What is the best location for my studio, continued

From another e-mail:

Where in the house would you recommend I put my glass studio? I have several options availble to me: a bedroom, the basement, part of the dining room and a section of the garage.

First of all, I don’t recommend using part of the dining room or the kitchen for glassworking of any kind. There are just too many ways that these areas can get contaminated with glass particles, and since these are food preparation and consumption areas, food and glass particulates do not mix.

Bedrooms or spare rooms are usually ideal for studio space, with the only drawback being the accesibility for fuel gas, oxygen and ventilation. I’ve discussed in other articles the ability to bring in ventilation and fuel gas through a window opening in a more-or-less permanent fashion (to code, of course!), so the only other issue is that of protecting the floor covering. I’ve covered protecting carpeting in the first part of this article, but if you have hardwood floors, it is even easier: a single layer of red resin paper and then the top layer of 1/4″ tempered hardboard, with strips of duct tape to keep them together.

Basements can also be used for studio space, but there are inherent safety issues that you must be aware of before starting construction. The first and foremost issue if you are using propane as your fuel gas is that propane is heavier than air and will pool in low spots. This means that if you have a propane leak, you can have a pool of gaseous propane on the floor where a single spark can create a catastrophe for your household.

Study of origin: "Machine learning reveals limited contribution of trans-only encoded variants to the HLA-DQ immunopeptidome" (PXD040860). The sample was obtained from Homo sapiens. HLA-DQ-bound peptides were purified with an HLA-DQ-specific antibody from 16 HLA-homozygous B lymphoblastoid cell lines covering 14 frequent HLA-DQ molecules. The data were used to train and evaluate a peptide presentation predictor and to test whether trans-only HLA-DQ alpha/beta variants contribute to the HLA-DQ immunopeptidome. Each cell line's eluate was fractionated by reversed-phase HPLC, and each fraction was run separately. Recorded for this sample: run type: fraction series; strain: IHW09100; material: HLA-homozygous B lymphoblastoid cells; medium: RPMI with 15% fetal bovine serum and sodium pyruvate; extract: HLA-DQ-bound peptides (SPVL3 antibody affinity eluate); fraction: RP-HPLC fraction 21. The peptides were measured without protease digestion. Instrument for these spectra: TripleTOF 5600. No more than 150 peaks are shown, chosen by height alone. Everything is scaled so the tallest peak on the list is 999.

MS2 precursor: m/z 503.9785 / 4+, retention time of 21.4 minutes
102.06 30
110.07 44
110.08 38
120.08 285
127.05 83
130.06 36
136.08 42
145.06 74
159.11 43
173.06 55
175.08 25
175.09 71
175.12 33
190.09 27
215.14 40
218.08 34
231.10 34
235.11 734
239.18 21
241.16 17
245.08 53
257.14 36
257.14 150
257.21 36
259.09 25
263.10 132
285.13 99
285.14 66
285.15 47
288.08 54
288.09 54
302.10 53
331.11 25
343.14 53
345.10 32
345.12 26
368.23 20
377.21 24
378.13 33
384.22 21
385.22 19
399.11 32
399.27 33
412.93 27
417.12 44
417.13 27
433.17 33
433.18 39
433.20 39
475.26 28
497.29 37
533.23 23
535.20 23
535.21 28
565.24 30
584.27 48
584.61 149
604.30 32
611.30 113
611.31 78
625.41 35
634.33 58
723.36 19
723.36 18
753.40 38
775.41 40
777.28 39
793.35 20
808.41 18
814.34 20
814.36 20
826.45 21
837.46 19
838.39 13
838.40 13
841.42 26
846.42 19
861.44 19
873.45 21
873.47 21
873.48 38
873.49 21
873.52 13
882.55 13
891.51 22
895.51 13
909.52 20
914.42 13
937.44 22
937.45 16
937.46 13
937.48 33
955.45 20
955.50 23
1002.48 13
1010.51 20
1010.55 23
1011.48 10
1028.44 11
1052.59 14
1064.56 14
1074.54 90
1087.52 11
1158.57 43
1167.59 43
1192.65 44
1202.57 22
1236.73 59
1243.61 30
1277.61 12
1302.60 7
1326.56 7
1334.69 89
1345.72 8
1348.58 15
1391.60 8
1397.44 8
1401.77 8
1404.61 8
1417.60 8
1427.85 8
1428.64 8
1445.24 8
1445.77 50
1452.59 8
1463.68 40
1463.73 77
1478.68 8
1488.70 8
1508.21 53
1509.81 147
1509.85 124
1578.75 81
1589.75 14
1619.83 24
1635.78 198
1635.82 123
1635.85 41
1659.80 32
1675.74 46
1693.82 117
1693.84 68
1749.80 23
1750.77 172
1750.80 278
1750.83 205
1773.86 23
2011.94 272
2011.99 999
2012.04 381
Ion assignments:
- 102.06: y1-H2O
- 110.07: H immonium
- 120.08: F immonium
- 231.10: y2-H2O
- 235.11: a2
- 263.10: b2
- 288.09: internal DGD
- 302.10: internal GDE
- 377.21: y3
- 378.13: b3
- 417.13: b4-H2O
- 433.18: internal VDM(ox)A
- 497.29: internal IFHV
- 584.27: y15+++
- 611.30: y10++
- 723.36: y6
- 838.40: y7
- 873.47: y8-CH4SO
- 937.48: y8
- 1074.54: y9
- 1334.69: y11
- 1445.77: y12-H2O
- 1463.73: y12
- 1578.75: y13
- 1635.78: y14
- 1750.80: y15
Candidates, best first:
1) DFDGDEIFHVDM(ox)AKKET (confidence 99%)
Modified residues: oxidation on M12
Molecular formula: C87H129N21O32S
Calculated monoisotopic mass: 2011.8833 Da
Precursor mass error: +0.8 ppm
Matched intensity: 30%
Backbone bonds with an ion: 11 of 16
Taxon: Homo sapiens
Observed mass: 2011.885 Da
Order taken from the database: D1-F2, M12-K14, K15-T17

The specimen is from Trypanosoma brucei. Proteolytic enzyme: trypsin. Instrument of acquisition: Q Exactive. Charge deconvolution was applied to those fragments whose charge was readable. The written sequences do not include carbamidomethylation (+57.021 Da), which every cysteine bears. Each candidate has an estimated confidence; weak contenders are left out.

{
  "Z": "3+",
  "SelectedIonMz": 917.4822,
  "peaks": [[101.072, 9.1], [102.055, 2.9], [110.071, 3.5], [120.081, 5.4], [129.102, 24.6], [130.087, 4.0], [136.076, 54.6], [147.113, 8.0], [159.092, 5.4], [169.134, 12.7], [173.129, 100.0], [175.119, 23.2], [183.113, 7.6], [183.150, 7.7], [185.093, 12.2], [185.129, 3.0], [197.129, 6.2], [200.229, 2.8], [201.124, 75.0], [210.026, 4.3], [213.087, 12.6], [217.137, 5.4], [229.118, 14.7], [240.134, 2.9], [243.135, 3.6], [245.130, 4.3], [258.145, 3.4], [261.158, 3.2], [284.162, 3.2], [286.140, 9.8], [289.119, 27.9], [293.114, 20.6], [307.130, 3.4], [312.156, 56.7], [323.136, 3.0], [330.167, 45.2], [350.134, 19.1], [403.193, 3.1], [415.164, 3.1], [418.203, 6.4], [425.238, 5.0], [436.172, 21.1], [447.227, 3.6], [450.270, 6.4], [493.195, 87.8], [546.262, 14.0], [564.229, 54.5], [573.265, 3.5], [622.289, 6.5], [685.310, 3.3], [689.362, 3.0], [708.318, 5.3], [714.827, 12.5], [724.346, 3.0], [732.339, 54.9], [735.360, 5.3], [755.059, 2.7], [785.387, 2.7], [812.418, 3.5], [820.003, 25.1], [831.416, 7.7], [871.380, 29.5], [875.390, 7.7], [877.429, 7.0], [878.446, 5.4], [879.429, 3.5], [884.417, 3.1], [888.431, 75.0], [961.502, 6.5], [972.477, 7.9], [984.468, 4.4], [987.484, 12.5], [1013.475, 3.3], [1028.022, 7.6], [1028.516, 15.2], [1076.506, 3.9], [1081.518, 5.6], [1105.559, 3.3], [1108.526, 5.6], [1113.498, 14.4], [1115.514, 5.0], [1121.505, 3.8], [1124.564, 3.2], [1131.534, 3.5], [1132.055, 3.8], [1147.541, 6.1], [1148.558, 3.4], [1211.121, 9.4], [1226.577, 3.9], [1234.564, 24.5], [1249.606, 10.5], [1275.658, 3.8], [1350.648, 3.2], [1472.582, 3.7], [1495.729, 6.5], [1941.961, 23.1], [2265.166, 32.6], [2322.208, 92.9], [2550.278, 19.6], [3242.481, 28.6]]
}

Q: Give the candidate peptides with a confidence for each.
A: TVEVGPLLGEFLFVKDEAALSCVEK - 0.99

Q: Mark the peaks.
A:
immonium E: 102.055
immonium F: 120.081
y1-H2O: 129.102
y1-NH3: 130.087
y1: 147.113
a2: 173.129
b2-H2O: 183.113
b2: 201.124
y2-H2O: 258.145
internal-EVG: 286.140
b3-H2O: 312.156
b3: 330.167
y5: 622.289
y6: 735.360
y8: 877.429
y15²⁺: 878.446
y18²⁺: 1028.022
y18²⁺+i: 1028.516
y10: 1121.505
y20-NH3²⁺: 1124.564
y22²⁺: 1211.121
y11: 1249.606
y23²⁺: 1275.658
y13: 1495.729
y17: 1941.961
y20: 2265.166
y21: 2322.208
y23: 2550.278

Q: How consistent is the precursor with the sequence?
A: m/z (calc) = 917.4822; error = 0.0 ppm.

This is not to say that you should never have your studio in your basement. Far from it. There are a lot of basement studios, and all of the are run safely. The key is the constant committment to fuel gas vigilance. Check for leaks on a regular basis, usually every couple of days, or if you suddenly smell gas. Be sure you use code-approved shut off valves, and be sure that you purge your hoses of all flammable gas at the end of each torching session.

Floor protection is usually a non-issue in basements, but if there is carpeting or wood flooring in the area you want to use, simply use the methods discussed above to protect it.

Garages are also a popular area for a studio, and with a few simple precautions can make wonderful studio space. First of all, no open cans of gasoline or oil should be allowed in the garage. Next, if your car (or cars) leak gas or oil, they should be moved outside while torching. That’s really about it, believe it or not!

And what is the absolute best location for your studio? The one that works best for you and your home situation!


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